Around midnight we found an unattended tent/trailer park and setup our popup. While we were getting the rig setup we noted that there was lots of mist coming up from the lake right next to our campsite.

    Within minutes, all of us males decided to enjoy a quick skinny dip before turning in for the night. Boy were we surprised when we got into the lake and found it to be about the same temp as a heated bathtub. After floating around telling lies until we all got "prune y;" we finally left the lake and went to sleep in the pop up.

    Imagine our surprise, when, the next morning, we saw all of the signs floating in the lake....each warning "ABSOLUTELY No Swimming, Lake Is Cooling Source For Nuclear Power Plant!

    While I wish I could add that since the midnight skinny dip I no longer need a night light...unfortunately the experience left no lingering effects on any of us.

  5. #115
    WalksInDark's Avatar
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    Almost forgot, on the night following the "midnight skinny dip" we ended up in a commercial campground at a state park high in the mountains of North Carolina.

    No sooner than we had out popup trailer completely set up, the sky opened up and torrents of rain, high winds, and lightning continued for the next 10 hours. Luckily, we played games, drank beer, and laughed while we stayed high and dry.

    At day break, I was awoken by loud knocking on the door of my popup. When I looked out the door I was surprised to see a very agitated park ranger. Without any preamble, the ranger asked how many people had checked in yesterday....and if all of us were still present? Flippantly I said, "Yeah four of us checked in and all four of us are still here. Why do you ask?"

    The park ranger said in a breaking voice: "During the storm last night a number of campers were washed away in their tents....and we are trying to figure out how many bodies we may have to recover."

    Ultimately, a number of tents with multiple campers were found to have been washed off of the mountain and into a raging stream below. All of the people who were in the tents unfortunately perished.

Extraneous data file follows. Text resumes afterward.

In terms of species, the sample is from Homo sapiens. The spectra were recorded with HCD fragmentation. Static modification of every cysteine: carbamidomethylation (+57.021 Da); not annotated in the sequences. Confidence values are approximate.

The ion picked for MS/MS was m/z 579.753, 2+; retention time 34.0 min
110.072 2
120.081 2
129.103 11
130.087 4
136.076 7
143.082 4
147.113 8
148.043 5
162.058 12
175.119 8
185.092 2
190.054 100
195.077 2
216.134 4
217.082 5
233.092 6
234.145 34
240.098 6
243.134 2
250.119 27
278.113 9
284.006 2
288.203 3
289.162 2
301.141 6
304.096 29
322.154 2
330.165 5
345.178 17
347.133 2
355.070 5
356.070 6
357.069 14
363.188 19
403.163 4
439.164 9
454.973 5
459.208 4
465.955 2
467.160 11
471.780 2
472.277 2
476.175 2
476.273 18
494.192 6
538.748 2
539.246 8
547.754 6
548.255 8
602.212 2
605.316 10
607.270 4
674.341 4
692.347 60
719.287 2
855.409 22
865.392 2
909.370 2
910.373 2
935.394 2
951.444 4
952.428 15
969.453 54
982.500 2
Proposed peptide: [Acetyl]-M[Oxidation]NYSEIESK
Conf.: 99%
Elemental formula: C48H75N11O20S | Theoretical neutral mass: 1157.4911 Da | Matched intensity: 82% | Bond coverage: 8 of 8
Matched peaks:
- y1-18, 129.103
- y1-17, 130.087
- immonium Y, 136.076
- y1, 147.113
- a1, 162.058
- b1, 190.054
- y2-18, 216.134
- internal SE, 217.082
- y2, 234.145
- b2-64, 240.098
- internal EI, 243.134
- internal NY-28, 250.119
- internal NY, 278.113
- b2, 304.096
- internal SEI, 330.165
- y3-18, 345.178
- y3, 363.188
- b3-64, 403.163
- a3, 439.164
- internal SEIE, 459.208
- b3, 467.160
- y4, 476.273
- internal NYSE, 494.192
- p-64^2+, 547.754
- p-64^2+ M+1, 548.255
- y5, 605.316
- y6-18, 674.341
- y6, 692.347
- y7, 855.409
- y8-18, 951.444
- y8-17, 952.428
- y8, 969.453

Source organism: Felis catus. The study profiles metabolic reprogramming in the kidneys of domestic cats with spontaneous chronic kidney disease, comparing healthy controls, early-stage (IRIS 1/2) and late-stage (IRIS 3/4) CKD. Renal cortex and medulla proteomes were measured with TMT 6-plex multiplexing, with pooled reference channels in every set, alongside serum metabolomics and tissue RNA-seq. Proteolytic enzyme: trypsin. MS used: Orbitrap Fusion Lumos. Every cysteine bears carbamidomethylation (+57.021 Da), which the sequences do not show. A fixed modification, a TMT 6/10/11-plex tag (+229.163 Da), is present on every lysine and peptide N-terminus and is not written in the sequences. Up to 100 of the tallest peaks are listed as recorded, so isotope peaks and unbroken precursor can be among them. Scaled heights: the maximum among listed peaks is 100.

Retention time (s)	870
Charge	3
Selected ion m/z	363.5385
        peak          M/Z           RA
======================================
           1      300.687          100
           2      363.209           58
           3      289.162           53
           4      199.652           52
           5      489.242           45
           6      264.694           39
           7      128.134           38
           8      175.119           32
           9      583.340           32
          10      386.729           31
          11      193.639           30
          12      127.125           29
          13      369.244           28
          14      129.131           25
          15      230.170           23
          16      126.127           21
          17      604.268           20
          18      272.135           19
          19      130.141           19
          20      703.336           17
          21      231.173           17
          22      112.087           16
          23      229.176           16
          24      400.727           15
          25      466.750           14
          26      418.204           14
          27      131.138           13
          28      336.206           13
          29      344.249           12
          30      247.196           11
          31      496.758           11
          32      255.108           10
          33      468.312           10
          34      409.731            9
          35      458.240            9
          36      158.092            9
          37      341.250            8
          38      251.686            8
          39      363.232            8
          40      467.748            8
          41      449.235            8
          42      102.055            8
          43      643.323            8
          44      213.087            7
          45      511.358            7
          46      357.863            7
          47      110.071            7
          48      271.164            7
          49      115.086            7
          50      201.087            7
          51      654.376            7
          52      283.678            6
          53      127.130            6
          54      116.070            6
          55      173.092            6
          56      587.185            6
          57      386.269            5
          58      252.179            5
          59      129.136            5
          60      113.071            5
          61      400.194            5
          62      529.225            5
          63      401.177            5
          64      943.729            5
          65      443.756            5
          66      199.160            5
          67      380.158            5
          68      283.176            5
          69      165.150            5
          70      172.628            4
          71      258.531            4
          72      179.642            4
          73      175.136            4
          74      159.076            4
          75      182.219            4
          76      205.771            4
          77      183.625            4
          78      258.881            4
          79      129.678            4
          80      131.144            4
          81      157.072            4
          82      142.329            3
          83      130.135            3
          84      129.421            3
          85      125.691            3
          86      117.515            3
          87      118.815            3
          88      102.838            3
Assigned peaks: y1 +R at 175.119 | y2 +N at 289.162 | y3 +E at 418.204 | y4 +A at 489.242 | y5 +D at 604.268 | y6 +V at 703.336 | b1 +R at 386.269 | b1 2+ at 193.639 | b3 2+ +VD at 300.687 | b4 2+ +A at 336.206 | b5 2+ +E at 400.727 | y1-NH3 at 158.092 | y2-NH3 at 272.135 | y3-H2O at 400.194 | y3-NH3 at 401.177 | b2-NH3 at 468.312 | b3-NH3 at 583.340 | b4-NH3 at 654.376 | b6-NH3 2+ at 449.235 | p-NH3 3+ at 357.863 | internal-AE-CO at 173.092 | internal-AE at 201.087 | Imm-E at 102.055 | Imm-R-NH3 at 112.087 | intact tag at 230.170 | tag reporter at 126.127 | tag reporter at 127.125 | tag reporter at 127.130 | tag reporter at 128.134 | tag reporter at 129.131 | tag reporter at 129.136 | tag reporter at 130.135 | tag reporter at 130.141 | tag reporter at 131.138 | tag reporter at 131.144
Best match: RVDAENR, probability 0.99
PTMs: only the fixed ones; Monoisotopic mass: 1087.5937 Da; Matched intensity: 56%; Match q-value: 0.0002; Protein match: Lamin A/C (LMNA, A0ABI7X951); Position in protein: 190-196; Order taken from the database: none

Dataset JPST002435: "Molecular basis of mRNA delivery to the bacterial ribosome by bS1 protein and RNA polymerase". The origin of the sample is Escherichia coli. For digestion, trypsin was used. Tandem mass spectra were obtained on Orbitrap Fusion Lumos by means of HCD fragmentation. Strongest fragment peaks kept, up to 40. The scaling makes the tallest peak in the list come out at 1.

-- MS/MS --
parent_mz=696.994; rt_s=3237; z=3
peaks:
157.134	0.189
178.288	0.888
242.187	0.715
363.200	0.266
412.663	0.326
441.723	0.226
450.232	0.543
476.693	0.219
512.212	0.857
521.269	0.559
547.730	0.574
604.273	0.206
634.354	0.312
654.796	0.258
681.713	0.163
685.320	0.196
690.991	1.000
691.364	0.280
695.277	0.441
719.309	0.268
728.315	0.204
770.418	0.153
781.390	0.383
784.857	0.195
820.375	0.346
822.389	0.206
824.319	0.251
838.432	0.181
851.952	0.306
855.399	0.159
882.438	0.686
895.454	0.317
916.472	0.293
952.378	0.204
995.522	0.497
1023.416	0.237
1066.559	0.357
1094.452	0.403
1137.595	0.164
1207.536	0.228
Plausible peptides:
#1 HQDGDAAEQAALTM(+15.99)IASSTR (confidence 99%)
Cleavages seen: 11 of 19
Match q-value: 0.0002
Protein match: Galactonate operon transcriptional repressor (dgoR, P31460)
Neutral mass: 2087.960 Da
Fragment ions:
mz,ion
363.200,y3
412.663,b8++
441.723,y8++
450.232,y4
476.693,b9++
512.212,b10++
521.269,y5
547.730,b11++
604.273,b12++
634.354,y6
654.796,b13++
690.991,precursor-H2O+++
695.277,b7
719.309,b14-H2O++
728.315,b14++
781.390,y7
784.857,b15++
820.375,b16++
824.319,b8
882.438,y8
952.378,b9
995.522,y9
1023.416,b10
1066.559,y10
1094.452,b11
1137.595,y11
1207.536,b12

6. #116
    Senior Member Slo's Avatar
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    Quote Originally Posted by NWOHanger View Post
    You might not want to try that. While a bear might think the pack is curious, the running person will likely be more irresistible. They're too similar to a dog and a tennis ball in that regards. If it's running, they want to chase it.
    Make yourself larger and louder than the bear, and 99.9% of the time, they're running the other way.
    I'd NEVER drop my pack. I love this thing. The bear would have to fight me for it. But if I can toss some fish to keep a bear from coming over to visit, it's absolutely going to happen
    "I ain't here for a long time, I'm here for a good time"

    - George Strait

  7. #117
    mbiraman's Avatar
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    Quote Originally Posted by NWOHanger View Post
    You might not want to try that. While a bear might think the pack is curious, the running person will likely be more irresistible. They're too similar to a dog and a tennis ball in that regards. If it's running, they want to chase it.
    Make yourself larger and louder than the bear, and 99.9% of the time, they're running the other way.